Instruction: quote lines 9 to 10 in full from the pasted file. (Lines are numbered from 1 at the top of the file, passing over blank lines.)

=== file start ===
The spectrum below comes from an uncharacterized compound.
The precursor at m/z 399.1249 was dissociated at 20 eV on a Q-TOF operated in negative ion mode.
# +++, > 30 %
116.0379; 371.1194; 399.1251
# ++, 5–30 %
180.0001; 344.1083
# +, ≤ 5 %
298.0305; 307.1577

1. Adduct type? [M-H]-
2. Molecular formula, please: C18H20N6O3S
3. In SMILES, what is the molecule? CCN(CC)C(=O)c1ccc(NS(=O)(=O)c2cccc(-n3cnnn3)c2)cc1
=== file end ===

1. Adduct type? [M-H]-
2. Molecular formula, please: C18H20N6O3S